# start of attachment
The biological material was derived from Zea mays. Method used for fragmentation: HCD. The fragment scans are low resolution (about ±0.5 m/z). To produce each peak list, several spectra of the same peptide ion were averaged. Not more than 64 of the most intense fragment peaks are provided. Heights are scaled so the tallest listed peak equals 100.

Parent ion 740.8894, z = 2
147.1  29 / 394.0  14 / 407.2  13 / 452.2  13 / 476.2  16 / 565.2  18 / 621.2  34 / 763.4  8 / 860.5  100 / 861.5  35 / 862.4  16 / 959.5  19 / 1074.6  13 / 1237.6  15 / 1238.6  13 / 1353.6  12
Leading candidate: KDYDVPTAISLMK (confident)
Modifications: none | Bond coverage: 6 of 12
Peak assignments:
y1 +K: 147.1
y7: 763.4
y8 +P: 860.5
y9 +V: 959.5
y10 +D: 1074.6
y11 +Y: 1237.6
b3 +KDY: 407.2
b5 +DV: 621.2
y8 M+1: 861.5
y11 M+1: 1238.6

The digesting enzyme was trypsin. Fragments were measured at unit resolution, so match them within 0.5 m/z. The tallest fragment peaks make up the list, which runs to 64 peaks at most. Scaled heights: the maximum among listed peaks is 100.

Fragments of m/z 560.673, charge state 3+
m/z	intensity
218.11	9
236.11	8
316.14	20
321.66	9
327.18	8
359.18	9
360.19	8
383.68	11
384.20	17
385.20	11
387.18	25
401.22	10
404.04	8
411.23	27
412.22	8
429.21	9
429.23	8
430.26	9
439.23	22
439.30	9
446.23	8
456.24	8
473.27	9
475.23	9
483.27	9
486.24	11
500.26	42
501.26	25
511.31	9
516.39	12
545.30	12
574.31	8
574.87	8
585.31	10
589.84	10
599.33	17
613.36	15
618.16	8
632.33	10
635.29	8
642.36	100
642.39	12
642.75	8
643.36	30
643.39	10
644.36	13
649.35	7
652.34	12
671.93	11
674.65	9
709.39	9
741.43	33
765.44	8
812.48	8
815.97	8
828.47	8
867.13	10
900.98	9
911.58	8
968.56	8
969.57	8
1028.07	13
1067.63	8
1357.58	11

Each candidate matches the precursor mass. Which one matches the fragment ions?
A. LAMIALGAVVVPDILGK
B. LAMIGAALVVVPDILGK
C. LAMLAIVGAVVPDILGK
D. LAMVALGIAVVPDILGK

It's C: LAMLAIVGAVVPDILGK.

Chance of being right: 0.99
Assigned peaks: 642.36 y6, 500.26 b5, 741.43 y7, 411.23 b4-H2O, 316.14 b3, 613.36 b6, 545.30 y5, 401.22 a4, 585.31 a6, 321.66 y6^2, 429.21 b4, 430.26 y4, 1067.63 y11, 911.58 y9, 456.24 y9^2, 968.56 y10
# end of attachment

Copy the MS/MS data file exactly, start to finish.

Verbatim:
The biological material was derived from Zea mays. Method used for fragmentation: HCD. The fragment scans are low resolution (about ±0.5 m/z). To produce each peak list, several spectra of the same peptide ion were averaged. Not more than 64 of the most intense fragment peaks are provided. Heights are scaled so the tallest listed peak equals 100.

Parent ion 740.8894, z = 2
147.1  29 / 394.0  14 / 407.2  13 / 452.2  13 / 476.2  16 / 565.2  18 / 621.2  34 / 763.4  8 / 860.5  100 / 861.5  35 / 862.4  16 / 959.5  19 / 1074.6  13 / 1237.6  15 / 1238.6  13 / 1353.6  12
Leading candidate: KDYDVPTAISLMK (confident)
Modifications: none | Bond coverage: 6 of 12
Peak assignments:
y1 +K: 147.1
y7: 763.4
y8 +P: 860.5
y9 +V: 959.5
y10 +D: 1074.6
y11 +Y: 1237.6
b3 +KDY: 407.2
b5 +DV: 621.2
y8 M+1: 861.5
y11 M+1: 1238.6

The digesting enzyme was trypsin. Fragments were measured at unit resolution, so match them within 0.5 m/z. The tallest fragment peaks make up the list, which runs to 64 peaks at most. Scaled heights: the maximum among listed peaks is 100.

Fragments of m/z 560.673, charge state 3+
m/z	intensity
218.11	9
236.11	8
316.14	20
321.66	9
327.18	8
359.18	9
360.19	8
383.68	11
384.20	17
385.20	11
387.18	25
401.22	10
404.04	8
411.23	27
412.22	8
429.21	9
429.23	8
430.26	9
439.23	22
439.30	9
446.23	8
456.24	8
473.27	9
475.23	9
483.27	9
486.24	11
500.26	42
501.26	25
511.31	9
516.39	12
545.30	12
574.31	8
574.87	8
585.31	10
589.84	10
599.33	17
613.36	15
618.16	8
632.33	10
635.29	8
642.36	100
642.39	12
642.75	8
643.36	30
643.39	10
644.36	13
649.35	7
652.34	12
671.93	11
674.65	9
709.39	9
741.43	33
765.44	8
812.48	8
815.97	8
828.47	8
867.13	10
900.98	9
911.58	8
968.56	8
969.57	8
1028.07	13
1067.63	8
1357.58	11

Each candidate matches the precursor mass. Which one matches the fragment ions?
A. LAMIALGAVVVPDILGK
B. LAMIGAALVVVPDILGK
C. LAMLAIVGAVVPDILGK
D. LAMVALGIAVVPDILGK

It's C: LAMLAIVGAVVPDILGK.

Chance of being right: 0.99
Assigned peaks: 642.36 y6, 500.26 b5, 741.43 y7, 411.23 b4-H2O, 316.14 b3, 613.36 b6, 545.30 y5, 401.22 a4, 585.31 a6, 321.66 y6^2, 429.21 b4, 430.26 y4, 1067.63 y11, 911.58 y9, 456.24 y9^2, 968.56 y10